I wouldn’t find out about all this vitriol toward the homeless until after I went to substance abuse treatment in 1995, after which I started volunteering in social services, and later became gainfully employed within the nonprofit behavioral health and social service field. I’ve been working with substance users, mentally ill folks, homeless folks, and others in the streets and in counseling rooms, working on their behalf at municipal microphones, around policy and planning tables, and in program design and fund development for over 25 years now. I’ve learned a few things, and I’ve still a few more things to learn.
One thing I’ve learned for certain – we aren’t going to solve homelessness in the comment section of the Desert Sun’s OpEd page.
Now, I’ve been paying attention to more than just the OpEd page since I moved to Cathedral City in March 2020. Though I must say that watching the elected officials, nonprofit organizations, reporters, and laypersons battle it out in print and social media has been enlightening. But what I haven’t seen is anyone, even those in positions which would seem to make them experts, give a thorough explanation to the public about what it will actually take to solve homelessness. The short explanation is that it will take the collective will of every one of us in the community to end this travesty of service to our fellow human beings.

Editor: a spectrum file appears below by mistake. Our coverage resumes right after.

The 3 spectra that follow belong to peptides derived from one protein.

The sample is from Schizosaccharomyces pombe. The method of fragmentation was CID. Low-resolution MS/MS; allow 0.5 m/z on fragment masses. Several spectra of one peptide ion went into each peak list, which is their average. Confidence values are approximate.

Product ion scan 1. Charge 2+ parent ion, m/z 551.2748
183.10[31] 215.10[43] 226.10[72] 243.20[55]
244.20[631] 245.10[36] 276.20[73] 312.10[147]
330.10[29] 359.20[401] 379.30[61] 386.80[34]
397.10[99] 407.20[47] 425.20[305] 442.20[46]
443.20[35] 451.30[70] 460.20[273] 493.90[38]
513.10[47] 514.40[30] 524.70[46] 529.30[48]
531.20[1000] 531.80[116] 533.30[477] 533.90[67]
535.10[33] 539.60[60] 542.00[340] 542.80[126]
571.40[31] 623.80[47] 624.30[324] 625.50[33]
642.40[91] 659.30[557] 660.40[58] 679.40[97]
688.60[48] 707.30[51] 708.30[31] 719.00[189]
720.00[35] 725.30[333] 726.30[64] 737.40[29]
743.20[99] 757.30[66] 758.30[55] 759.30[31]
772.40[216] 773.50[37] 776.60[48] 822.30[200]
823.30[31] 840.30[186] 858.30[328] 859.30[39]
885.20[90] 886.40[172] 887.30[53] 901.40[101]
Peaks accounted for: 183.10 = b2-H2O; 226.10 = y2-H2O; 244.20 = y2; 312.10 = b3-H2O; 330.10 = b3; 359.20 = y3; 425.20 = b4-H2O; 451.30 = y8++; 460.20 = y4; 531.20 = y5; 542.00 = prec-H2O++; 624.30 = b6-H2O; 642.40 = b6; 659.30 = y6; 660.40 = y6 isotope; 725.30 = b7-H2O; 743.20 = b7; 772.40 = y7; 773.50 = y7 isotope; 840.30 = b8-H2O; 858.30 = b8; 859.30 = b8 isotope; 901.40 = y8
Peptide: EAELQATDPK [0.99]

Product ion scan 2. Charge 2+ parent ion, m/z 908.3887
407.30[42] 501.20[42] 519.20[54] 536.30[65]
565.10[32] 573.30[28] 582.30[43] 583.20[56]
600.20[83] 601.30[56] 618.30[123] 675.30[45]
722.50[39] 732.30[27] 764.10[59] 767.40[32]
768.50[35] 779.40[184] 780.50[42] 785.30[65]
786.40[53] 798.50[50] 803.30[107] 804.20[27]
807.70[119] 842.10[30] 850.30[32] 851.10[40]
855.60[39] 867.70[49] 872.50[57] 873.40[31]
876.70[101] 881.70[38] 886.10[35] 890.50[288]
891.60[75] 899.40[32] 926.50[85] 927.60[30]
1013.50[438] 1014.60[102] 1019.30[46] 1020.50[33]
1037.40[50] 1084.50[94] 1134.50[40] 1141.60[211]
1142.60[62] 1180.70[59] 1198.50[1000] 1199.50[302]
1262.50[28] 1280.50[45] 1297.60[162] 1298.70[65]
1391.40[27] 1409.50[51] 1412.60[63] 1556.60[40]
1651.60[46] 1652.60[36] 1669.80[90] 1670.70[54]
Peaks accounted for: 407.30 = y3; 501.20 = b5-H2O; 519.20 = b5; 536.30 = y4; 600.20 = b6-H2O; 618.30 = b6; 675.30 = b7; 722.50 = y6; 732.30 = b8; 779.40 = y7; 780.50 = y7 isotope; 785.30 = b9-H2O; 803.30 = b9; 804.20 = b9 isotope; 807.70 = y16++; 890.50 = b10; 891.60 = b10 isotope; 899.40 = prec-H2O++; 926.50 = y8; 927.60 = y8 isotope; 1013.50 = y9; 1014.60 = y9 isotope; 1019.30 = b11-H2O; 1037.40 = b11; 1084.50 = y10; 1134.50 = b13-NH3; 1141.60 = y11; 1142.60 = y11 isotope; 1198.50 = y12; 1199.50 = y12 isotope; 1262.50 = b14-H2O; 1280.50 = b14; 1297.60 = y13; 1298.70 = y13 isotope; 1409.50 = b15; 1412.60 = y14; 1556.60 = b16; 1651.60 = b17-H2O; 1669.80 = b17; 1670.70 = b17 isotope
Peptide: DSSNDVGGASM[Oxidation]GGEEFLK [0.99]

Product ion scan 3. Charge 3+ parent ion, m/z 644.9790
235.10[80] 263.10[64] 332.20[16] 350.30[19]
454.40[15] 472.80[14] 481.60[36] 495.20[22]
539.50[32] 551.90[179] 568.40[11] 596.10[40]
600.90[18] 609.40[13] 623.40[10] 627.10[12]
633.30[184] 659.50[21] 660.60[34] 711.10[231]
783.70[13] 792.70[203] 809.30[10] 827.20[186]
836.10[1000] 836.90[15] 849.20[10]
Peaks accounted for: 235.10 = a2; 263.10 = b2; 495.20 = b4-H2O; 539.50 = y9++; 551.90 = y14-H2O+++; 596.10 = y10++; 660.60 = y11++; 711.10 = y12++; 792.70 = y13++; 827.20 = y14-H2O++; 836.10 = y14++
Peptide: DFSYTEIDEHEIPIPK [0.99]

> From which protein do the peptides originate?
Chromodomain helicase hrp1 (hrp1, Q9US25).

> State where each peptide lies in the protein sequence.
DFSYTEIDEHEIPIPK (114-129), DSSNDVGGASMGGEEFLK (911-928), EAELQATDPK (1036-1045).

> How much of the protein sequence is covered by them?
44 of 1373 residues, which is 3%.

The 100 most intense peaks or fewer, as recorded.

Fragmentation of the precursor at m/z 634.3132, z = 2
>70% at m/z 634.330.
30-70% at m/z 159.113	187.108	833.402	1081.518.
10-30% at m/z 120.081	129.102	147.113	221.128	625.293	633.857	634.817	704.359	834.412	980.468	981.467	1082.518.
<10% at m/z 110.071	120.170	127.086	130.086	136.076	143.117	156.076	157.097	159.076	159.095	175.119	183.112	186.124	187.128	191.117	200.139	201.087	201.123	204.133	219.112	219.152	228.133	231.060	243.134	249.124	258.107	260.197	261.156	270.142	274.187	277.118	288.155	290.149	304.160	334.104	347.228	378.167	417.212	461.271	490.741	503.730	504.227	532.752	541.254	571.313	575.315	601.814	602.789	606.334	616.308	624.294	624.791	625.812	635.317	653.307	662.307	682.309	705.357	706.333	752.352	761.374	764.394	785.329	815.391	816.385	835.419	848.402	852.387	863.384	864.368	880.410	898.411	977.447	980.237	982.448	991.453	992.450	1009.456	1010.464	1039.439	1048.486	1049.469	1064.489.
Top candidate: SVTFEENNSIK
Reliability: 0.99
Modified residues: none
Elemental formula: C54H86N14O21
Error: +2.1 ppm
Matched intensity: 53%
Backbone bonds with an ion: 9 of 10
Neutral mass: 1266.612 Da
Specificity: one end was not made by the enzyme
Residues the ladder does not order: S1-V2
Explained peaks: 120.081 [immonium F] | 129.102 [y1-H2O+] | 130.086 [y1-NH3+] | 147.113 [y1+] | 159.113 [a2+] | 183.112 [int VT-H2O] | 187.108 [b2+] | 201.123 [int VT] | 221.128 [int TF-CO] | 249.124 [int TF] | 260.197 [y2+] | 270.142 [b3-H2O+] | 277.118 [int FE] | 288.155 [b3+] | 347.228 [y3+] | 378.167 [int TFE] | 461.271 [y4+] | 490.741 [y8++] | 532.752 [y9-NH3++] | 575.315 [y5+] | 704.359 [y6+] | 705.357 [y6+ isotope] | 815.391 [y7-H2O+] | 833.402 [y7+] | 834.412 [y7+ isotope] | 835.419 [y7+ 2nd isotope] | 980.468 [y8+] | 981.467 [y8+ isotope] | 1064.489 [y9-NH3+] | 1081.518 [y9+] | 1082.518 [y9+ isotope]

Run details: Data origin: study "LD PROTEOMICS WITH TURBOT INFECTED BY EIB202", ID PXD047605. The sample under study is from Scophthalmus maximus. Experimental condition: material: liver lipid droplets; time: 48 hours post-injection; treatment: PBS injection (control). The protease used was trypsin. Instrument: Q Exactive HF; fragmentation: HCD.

The confluence of circumstances that brings each individual into homelessness is unique to each person living in our streets, while often looking similar on the outside. We (the community of folks working to solve homelessness) often make the mistake of boiling things down to concrete manifestations and shortcomings of people and systems, then creating siloed solutions that do not effectively address the underlying causes of homelessness for the individuals we are hoping to serve. These manifestations and shortcomings include, but are not limited to:
· They are substance abusers and need treatment
· They are mentally ill and need treatment
· They need employment readiness training and entry level jobs
· There aren’t enough affordable housing units
· The minimum wage is too low to afford rent
Now here’s a little reality for us all. The vast majority of folks addicted to drugs aren’t homeless. The vast majority of severely mentally ill people aren’t homeless. The vast majority of unemployed people aren’t homeless. The vast majority of people making minimum wage have figured out how to keep a roof over their heads regardless of affordability. The social service community, the political community, and many citizens call these the problems. They are actually symptoms.